Investors and managers learn about new technologies through inter-organizational networks to stay competitive in rapidly evolving markets. We develop a novel non-Bayesian social learning model where agents apply a learning rule to incorporate the knowledge of neighbors: agents update their knowledge based on a convex combination of the Bayesian posterior belief conditioned on private knowledge and the observed opinions of its neighbors, with heterogeneous weighting of neighborhood knowledge and a budget constraint. We evaluate and estimate our model in the context of syndication networks in the life sciences venture capital industry. Using the universe of venture capital investments in life sciences startups from 1985 to 2010, we find robust evidence that venture capitalists are learning about new technologies through their syndication networks. Venture capitalists connected through stronger ties are more likely to be influenced by others, and those with great connectivity and size are more likely to influence their peers.
V.M. Preciado, M. Zargham, Q. Sun, A Convex Framework to Control Spreading Processes in Directed Networks (2014)
We propose a convex optimization framework to compute the optimal distribution of protection resources in order to control a spreading process propagating throughout a network of contacts. The spreading process under consideration is an extension of the popular SIS model of viral infection in a network with non-identical nodes and directed edges. We assume we have a limited budget available to invest on three types of network protection resources: (i) Edge control resources, (ii), preventative resources and (iii) corrective resources. Edge control resources are employed to impose restrictions on the contact rates across directed edges in the contact network. Preventative resources are allocated to nodes in order to reduce the probability of infection at that node (e.g. vaccines), and corrective resources are allocated to nodes to increase the recovery rate at that node (e.g. antidotes). We assume these resources have monetary costs associated with them, from which we formalize an optimal budget allocation problem which maximizes containment of the infection. We present a polynomial time solution to the optimal budget allocation problem using Geometric Programming (GP) for an arbitrary weighted and directed contact network and a large class of resource cost functions. We illustrate our approach with numerical simulations in a real-world air transportation network.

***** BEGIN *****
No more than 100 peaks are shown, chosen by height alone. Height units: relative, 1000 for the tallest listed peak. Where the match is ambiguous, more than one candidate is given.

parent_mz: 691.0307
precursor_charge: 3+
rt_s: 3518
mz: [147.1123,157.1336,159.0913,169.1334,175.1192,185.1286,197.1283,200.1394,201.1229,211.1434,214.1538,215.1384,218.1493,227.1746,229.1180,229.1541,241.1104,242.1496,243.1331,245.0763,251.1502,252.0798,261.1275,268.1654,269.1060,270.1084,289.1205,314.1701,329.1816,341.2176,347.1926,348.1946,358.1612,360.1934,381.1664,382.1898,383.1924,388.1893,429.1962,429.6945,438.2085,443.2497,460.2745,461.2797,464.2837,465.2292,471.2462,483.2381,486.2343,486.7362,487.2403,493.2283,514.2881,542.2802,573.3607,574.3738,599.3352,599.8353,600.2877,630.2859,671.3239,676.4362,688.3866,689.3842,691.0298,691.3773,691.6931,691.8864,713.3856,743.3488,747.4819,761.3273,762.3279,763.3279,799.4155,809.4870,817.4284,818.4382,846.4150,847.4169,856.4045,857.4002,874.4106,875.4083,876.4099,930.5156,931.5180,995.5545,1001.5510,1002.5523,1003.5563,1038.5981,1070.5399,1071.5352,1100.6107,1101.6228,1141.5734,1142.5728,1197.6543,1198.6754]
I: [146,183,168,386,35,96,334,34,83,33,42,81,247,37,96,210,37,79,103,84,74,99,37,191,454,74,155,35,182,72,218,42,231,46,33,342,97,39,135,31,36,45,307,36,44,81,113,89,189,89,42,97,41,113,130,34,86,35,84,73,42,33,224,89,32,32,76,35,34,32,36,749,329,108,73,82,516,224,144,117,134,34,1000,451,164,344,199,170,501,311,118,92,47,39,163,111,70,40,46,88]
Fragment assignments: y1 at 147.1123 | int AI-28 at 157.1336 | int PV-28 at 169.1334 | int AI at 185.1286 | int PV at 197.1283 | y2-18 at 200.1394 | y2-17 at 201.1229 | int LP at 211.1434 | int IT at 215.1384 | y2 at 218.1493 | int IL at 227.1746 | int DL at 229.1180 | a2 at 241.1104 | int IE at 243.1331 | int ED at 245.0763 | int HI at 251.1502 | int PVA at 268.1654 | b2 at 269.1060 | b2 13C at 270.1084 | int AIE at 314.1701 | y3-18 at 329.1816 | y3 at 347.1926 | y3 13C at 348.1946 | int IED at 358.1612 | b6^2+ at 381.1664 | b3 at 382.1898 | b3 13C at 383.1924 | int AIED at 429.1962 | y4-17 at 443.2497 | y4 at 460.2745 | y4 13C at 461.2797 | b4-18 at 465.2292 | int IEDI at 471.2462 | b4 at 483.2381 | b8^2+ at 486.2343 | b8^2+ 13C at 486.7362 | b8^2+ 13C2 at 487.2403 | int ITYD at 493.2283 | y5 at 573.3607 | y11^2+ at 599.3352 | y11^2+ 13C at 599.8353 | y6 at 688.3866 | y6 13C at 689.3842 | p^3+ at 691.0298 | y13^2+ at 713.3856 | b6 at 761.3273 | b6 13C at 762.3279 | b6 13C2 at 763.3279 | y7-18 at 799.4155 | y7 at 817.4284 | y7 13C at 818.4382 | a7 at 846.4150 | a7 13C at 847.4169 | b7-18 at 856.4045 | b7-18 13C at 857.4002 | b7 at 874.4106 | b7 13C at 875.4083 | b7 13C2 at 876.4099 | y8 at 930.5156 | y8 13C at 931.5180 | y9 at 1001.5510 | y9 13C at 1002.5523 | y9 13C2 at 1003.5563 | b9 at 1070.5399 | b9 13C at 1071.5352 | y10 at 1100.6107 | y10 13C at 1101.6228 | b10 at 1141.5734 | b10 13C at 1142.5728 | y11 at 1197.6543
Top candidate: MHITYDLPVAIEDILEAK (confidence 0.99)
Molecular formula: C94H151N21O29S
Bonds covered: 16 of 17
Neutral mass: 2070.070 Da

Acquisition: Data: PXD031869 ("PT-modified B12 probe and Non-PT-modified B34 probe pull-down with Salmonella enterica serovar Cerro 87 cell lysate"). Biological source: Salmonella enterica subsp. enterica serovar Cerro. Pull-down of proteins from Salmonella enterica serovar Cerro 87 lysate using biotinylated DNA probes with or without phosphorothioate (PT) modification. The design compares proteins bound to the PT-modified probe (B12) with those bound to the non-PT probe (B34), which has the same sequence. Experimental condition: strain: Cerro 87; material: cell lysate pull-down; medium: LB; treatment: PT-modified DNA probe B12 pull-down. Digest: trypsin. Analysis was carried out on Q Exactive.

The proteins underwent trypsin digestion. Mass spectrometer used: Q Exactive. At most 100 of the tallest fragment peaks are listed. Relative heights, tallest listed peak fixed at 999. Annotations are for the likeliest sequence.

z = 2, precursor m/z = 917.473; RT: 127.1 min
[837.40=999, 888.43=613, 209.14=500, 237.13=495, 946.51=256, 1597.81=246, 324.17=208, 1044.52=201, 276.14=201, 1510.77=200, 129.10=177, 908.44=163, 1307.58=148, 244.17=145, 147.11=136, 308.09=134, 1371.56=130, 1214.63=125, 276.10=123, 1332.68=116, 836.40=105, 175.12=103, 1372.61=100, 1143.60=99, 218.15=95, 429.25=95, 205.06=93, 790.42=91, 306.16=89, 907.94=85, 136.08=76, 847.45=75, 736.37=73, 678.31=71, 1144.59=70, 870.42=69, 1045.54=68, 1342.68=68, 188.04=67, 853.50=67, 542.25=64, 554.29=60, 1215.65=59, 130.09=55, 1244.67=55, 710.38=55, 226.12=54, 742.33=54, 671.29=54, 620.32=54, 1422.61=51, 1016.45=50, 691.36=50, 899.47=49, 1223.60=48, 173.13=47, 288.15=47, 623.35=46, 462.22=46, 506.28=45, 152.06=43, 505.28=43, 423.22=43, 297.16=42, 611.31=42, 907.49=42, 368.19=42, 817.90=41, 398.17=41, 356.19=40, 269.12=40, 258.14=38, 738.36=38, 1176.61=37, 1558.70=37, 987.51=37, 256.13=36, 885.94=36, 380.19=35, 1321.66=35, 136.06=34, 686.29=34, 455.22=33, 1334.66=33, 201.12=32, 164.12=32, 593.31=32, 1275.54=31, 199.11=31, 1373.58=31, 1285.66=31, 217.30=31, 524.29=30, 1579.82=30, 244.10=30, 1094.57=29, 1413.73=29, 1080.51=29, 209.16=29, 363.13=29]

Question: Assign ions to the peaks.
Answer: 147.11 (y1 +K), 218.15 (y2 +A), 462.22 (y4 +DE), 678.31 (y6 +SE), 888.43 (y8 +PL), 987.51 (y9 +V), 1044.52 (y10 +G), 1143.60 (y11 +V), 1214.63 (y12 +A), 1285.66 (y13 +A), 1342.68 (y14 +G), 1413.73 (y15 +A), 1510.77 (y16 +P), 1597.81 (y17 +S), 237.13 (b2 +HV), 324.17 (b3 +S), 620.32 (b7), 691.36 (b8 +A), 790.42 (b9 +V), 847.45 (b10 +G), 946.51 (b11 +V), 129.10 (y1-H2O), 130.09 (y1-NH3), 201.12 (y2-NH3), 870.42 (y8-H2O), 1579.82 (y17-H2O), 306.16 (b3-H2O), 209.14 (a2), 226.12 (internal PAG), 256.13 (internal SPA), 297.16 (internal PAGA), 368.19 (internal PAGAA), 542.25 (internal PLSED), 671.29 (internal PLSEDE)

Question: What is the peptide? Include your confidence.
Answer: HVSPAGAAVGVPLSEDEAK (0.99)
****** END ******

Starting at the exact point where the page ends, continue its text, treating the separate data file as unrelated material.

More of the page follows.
V.M. Preciado, M. Zargham, Q. Sun, Traffic Control for Network Protection Against Spreading Processes (2013)
Epidemic outbreaks in human populations are facilitated by the underlying transportation network. We consider strategies for containing a viral spreading process by optimally allocating a limited budget to three types of protection resources: (i) Traffic control resources, (ii), preventative resources and (iii) corrective resources. Traffic control resources are employed to impose restrictions on the traffic flowing across directed edges in the transportation network. Preventative resources are allocated to nodes to reduce the probability of infection at that node (e.g. vaccines), and corrective resources are allocated to nodes to increase the recovery rate at that node (e.g. antidotes). We assume these resources have monetary costs associated with them, from which we formalize an optimal budget allocation problem which maximizes containment of the infection. We present a polynomial time solution to the optimal budget allocation problem using Geometric Programming (GP) for an arbitrary weighted and directed contact network and a large class of resource cost functions. We illustrate our approach by designing optimal traffic control strategies to contain an epidemic outbreak that propagates through a real-world air transportation network.